Tips to Improve Your Citation Skills while being a student

All You Should Know about Quotes and Citation Skills

It’s impossible to imagine academic writing without quotes and citations. Frankly speaking, the issue of citation has a lot of details and covers even more tricky points, but we will not go too far. Today we will talk about citation skills necessary for successful academic writing. Working on your essay you may face the situation when you need to reference someone’s work in your paper, and that’s fine, but you must do it in a proper way in order to avoid plagiarism.

Why we use quotes?

The decision to quote is made when the essay’s author feels that some particular passage of the original text lets him/her express and illustrate the idea in a very specific way. If you apply this method correctly, the final result will make you and your readers satisfied.

Quotes from the original text

There several ways to include the quote in your text, the simplest one is to quote directly. It means that you copy the text word for word and use quotation marks to show the beginning and the end. In addition, you have to mention the surname of the author, the date of publication and the page number (if there is one). If you are writing the essay on psychology and want to refer Men Are from Mars, Women Are from Venus by John Gray, your quote will look like this:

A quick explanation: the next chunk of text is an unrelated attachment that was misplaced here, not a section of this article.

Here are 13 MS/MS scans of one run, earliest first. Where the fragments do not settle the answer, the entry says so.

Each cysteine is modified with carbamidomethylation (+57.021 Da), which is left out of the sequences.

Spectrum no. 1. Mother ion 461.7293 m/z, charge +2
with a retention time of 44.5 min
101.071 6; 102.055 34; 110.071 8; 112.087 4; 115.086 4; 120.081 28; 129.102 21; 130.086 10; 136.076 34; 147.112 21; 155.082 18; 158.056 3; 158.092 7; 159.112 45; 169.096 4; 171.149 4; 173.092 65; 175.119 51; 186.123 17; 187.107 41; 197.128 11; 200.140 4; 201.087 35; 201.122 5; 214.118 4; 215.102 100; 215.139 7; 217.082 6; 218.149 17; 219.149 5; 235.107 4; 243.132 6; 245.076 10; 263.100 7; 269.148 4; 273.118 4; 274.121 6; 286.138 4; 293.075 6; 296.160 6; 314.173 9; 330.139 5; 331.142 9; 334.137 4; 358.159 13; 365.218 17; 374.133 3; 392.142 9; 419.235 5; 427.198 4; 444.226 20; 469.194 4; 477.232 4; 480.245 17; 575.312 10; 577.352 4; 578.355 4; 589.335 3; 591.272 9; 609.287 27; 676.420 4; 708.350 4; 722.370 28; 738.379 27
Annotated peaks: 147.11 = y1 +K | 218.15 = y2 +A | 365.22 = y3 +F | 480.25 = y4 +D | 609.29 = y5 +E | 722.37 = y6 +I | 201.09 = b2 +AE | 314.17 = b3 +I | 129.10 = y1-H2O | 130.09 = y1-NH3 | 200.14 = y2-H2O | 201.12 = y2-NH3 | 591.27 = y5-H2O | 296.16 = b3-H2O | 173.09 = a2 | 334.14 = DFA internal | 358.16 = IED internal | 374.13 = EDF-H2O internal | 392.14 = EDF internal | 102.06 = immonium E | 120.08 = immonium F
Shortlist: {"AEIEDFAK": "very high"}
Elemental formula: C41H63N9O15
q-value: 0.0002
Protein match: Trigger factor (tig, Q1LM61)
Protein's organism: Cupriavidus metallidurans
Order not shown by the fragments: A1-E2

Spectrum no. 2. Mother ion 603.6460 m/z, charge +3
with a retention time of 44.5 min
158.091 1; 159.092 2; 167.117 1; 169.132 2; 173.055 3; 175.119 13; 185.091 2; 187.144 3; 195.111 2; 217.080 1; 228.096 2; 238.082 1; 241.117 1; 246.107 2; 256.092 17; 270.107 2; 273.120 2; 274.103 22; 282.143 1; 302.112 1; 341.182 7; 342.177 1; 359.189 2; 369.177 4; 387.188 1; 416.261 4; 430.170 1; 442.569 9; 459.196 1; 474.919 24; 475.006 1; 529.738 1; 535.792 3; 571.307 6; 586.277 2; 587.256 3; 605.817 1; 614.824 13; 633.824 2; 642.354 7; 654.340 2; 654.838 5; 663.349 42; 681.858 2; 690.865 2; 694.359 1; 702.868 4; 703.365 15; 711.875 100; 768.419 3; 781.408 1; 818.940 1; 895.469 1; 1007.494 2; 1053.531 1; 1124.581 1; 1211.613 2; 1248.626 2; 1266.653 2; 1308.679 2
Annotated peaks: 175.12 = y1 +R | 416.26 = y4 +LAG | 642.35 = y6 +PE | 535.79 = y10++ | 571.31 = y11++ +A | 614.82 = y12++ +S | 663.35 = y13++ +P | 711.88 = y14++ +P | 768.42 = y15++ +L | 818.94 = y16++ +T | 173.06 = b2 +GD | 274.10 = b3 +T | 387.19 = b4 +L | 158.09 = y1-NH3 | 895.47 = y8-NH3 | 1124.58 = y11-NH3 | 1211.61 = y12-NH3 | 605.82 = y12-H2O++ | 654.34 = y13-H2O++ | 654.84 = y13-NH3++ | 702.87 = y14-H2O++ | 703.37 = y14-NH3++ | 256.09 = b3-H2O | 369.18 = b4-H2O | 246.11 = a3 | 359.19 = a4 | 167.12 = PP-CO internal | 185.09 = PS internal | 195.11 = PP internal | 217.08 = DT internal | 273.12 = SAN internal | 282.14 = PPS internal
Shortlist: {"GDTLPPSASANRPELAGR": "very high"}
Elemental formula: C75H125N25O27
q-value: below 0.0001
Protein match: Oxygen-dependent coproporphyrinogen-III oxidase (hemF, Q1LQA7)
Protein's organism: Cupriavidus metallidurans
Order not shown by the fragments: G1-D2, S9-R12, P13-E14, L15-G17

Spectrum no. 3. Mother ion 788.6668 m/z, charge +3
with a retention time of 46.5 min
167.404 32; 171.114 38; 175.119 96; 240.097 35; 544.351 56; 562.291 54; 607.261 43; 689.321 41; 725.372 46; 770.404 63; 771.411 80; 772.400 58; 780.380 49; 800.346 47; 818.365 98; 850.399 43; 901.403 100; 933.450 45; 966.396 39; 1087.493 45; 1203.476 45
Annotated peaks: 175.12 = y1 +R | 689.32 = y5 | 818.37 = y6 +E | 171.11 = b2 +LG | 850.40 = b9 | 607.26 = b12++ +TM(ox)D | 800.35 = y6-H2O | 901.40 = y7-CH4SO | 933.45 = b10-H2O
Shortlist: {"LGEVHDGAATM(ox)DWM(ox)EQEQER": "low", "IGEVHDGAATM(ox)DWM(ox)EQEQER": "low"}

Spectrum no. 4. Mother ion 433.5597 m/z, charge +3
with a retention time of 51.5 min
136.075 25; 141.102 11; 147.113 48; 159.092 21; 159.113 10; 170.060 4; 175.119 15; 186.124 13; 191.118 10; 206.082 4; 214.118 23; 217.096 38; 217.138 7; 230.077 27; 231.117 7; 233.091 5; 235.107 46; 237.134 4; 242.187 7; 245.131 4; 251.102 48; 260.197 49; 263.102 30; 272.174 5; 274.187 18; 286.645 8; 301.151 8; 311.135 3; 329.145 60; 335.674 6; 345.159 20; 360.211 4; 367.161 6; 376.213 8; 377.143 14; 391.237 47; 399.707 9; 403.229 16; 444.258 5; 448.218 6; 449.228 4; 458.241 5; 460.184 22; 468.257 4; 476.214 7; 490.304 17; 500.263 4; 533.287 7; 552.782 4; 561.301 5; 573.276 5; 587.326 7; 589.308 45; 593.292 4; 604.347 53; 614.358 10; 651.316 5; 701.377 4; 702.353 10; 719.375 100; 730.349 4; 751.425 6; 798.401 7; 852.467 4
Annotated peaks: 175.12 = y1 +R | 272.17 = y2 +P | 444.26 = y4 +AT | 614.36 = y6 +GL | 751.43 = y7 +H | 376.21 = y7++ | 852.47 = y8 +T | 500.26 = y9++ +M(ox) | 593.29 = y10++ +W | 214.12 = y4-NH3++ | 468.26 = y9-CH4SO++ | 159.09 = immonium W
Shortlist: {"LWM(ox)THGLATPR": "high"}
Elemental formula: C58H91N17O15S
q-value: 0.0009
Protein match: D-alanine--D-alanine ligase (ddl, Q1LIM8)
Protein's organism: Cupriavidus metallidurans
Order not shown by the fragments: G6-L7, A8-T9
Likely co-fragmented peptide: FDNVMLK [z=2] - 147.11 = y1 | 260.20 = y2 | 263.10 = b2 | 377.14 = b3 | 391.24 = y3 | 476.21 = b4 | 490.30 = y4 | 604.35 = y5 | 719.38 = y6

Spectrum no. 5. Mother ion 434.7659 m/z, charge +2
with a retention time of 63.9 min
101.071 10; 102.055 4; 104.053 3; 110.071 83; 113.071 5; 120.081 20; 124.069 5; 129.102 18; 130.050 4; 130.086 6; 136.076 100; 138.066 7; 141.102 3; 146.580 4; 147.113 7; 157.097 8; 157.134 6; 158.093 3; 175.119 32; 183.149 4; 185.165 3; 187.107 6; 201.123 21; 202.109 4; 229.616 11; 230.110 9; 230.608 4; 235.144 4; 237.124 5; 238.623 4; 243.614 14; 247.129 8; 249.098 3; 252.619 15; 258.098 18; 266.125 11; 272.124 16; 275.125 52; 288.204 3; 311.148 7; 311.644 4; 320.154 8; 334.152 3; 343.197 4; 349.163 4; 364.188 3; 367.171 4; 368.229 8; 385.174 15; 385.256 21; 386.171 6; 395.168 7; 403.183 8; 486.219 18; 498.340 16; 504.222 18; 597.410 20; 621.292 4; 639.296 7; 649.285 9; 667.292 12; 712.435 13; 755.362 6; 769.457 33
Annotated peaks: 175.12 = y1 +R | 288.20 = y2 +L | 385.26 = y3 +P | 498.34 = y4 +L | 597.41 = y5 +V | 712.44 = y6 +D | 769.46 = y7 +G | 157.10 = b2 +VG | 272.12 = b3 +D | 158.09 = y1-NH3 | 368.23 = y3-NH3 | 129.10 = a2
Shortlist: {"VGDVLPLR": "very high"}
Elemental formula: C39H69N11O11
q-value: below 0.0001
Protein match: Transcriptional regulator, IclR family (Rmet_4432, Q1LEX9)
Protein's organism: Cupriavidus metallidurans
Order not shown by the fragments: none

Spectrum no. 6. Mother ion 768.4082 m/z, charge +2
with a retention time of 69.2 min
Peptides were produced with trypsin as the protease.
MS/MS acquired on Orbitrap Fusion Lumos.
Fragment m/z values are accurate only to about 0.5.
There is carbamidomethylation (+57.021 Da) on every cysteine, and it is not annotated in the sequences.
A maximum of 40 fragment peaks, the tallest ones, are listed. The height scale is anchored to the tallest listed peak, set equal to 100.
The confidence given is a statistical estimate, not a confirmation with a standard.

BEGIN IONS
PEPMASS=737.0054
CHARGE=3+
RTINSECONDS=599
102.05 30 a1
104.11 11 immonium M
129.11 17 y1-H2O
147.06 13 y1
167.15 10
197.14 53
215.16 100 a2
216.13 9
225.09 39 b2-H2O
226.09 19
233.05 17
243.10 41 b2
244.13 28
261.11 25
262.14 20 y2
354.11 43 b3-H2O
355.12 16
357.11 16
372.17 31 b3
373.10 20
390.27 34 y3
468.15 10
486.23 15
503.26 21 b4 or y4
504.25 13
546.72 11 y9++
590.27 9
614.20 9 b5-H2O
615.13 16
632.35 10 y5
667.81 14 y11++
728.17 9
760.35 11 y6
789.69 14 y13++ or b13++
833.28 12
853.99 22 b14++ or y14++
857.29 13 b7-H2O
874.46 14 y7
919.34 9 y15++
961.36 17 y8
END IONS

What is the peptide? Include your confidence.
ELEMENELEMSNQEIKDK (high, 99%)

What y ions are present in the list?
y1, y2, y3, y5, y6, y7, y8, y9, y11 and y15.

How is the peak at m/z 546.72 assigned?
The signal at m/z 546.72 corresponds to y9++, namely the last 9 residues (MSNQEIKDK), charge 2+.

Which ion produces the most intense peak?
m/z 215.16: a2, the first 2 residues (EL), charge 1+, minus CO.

Gray (2012, p.158) argues that a man needs “to be needed”; otherwise, it is “a slow death” for him.

How to format your quote

The right format is a compulsory point for any academic writing. As we discussed above, the author’s surname, the year of the material published and the page number must be included, but you should also go through your institution’s rules and check whether put a comma or a colon before the quote and the necessary quotation marks – single ‘…’ or double “…”

Short and long quotes

Keep in my mind that you may happen to deal with short and long quotes. We gave the example of the former a little bit earlier, so now we should pay some attention to the latter. We will not switch to another author and stay with John Gray:

“If we are to feel the positive feelings of love, happiness, trust, and gratitude, we periodically also have to feel anger, sadness, fear, and sorrow”. (Gray, 2012, p.261)

After that, you may have a question of the author’s name, or rather, its place – inside or outside the brackets. The difference lies in the fact that in the first example the author’s name was used in our own sentence with the short quote. Considering the page number, you should include it if you quote directly and if you paraphrase and summarize some particular idea.  In the cases when you consider the content or key idea of the book as a whole, there is no need to cite the page number.

Choose the right reporting verb

It doesn’t matter what reference you will decide to use – quote, paraphrase or summary, you will most likely have to deal with reporting verbs. These verbs may look almost identical or very similar, but all of them have some differences in meaning or use. While choosing the most suitable option pay attention to that – reporting verbs can indicate strength, weakness or neutrality, and you may apply them both to your own point of view and the writer’s thoughts.